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The Actualization of Divinity
by Audrey Kitagawa

Audrey Kitagawa is the advisor at the Office of the Special Representative of the United Nations Secretary-General for Children and Armed Conflict. She is also the spiritual leader of a worldwide community based in Honolulu. The following remarks were made at a panel presentation on global consciousness at the Parliament of the World's Religions in Barcelona, Spain, in July 2004.

I believe that in each of us, there is the voice of advocacy and there is the voice of inspiration. The voice of advocacy helps us to be aware of what exactly is going on in the global landscape, because we cannot live in this modern world ignorant of the suffering of our brothers and sisters. We must do what it takes to raise the awareness all over the world that suffering has a human face and that we cannot live independently of each other but must be fully engaged in all of the issues that concern our human family. Ultimately, we do belong to one human family, and we do live in one home, and that home is the Earth. So we must fully understand that we do not live separate lives; that we are all intertwined and interconnected; and that your suffering is my suffering, your joy is my joy, the upliftment of one person is the upliftment of all persons, and the degradation of one human being is the degradation of all of us.

I'd like to call attention to the fact that between 1986 and 1996 alone, we had well over three hundred thousand children involuntarily conscripted to fight in adult wars. If ever you want to decimate a people and a culture, what you will do is decimate its children. Using our children as commodities of war is reprehensible, and we must do our best to protect and save them, because they are our treasures and the progenitors of our future. If we want to see how civilized any culture is, we must study how it is treating its children. And when we understand that half of the refugees in the world are children, we have to seriously examine how we, as so-called civilized people, are allowing such situations to occur.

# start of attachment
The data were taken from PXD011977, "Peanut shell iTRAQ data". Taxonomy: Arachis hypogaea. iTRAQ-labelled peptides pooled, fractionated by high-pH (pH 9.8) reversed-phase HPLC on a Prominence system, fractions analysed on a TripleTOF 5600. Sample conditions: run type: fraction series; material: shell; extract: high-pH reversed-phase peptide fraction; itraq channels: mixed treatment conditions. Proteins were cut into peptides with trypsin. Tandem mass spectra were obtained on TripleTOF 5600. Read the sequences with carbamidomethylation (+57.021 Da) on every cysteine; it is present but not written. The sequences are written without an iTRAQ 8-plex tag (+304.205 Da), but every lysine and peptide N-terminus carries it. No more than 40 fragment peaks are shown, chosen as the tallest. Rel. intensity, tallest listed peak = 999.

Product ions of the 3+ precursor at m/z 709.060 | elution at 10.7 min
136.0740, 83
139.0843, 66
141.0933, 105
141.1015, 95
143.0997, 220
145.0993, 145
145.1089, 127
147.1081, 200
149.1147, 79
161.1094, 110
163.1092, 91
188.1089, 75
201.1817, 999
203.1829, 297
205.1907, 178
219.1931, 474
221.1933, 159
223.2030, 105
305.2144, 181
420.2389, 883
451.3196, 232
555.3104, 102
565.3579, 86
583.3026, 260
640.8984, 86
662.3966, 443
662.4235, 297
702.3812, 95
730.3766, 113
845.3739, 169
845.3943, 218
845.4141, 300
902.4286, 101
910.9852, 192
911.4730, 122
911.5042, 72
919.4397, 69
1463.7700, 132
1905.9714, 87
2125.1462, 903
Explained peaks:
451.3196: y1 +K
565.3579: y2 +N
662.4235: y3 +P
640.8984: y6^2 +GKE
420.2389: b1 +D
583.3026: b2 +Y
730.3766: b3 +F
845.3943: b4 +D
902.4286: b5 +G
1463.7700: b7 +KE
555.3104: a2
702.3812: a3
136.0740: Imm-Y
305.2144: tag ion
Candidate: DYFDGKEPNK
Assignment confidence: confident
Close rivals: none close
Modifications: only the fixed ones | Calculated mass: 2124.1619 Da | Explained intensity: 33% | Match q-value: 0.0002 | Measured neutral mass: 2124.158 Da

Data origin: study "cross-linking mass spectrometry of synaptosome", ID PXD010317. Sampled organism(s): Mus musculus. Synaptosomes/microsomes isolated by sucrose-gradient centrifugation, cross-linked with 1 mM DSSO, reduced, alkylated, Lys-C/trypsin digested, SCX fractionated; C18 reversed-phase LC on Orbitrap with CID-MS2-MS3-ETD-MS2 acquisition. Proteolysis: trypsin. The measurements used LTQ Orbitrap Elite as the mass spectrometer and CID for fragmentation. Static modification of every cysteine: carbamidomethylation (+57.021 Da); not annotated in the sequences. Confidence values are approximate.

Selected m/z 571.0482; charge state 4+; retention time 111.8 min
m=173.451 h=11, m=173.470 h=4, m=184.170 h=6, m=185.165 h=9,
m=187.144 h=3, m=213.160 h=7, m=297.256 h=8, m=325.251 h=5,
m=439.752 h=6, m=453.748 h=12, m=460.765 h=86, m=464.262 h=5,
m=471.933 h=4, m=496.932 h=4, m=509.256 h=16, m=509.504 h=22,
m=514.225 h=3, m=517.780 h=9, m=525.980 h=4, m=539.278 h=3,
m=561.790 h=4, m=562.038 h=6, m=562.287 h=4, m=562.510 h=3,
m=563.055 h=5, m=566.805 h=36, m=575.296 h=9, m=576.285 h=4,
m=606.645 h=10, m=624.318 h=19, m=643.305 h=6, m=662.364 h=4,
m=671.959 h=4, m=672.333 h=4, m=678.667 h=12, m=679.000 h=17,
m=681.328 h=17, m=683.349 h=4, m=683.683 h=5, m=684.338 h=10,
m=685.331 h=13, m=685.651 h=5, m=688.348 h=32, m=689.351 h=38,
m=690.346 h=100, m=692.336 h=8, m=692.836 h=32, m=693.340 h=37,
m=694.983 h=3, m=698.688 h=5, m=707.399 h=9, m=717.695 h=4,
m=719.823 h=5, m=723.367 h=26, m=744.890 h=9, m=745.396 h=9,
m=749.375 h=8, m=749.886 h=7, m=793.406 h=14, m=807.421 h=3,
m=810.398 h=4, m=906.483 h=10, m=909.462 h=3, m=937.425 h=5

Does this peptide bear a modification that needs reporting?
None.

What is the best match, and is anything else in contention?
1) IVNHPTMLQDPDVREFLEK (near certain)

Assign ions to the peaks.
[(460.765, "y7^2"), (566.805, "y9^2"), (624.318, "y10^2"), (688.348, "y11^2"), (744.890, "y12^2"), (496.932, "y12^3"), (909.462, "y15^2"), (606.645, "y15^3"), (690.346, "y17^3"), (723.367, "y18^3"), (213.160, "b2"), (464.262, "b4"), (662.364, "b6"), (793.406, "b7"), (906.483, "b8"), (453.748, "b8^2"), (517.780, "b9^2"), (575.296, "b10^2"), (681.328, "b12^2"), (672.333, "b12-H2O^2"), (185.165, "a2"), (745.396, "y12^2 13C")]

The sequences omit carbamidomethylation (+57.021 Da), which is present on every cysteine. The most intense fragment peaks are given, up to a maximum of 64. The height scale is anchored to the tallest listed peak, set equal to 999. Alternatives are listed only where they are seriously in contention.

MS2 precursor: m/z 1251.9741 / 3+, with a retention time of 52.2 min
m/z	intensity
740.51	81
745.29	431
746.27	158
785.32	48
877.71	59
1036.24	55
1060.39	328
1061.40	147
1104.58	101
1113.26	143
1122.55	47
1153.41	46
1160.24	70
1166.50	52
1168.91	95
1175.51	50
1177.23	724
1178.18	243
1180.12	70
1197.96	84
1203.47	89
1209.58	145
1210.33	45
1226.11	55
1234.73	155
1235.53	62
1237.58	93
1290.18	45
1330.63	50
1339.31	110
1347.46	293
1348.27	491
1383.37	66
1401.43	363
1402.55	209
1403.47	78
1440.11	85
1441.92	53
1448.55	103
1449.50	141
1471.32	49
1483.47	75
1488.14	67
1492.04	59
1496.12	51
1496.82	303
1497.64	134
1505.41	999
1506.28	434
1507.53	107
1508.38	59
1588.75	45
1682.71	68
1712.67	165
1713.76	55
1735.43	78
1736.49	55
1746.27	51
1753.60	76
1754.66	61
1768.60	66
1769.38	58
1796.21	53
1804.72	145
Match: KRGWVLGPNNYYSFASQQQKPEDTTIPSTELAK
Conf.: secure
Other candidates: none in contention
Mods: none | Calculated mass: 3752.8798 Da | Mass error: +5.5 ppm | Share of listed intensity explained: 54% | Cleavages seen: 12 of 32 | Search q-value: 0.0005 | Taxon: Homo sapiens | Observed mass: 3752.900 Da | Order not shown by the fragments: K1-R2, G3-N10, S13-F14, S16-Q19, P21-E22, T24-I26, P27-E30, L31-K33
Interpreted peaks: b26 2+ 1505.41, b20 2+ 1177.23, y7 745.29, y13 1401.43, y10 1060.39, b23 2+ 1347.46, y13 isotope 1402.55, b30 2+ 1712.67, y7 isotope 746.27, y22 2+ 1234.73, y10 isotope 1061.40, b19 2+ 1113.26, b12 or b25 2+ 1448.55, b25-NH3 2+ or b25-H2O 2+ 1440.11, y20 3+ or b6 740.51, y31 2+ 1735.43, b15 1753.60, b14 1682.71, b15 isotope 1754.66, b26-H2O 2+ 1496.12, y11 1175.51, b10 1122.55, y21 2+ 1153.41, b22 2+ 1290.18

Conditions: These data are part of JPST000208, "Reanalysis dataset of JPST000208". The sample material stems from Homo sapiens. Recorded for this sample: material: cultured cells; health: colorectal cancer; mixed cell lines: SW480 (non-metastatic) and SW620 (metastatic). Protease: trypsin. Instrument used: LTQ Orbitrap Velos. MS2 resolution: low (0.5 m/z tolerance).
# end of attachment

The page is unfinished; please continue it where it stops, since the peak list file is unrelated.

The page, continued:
At the same time, the voice of advocacy must ultimately be rooted in the voice of inspiration. And the voice of inspiration finds as its source and its wellspring our intimate individual and collective connection to the divine source. We must come to understand that the realization of that divinity is not somewhere far away in the heavens but right here within the sacred chamber of our own hearts. And the actualization of the divine in daily life comes from our ability to love and live love in our own lives, as a daily discipline in our thoughts, in our speech, and in our actions. We need to turn the searchlight inward and undertake a ceaseless, fearless self-examination to see how we must change. We have to be able to expunge all arrogance and egoism, to come to that humble state of "not I but Thou," "not my will but Thy will." We must be in that state of surrender where we will receive wisdom from the still, small voice of God that is already within our heart and is speaking to us every moment that we live. And when we talk about realizing God, we must realize that God is in the magnificence of the ordinariness of daily life. God is in how we share our love, heart to heart, with our brothers and sisters, in our own families, within our own communities. Are our thoughts kind and loving? Is our speech kind and loving? Are our actions kind and loving? For we cannot talk about all that is going on in the global landscape, we cannot talk about love as a philosophy, and not be able to bring that love into how we are living our daily lives.

So for all of us, this speaks to a profound personal responsibility. Each of us has value, each of our lives counts, and what we do in the world has an impact upon the collective. Therefore, we must never abdicate our personal responsibility to do our best to live rightly, to be in union with the divine, to actualize the divinity in our daily lives, by living love.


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This article is from...


October–December 2004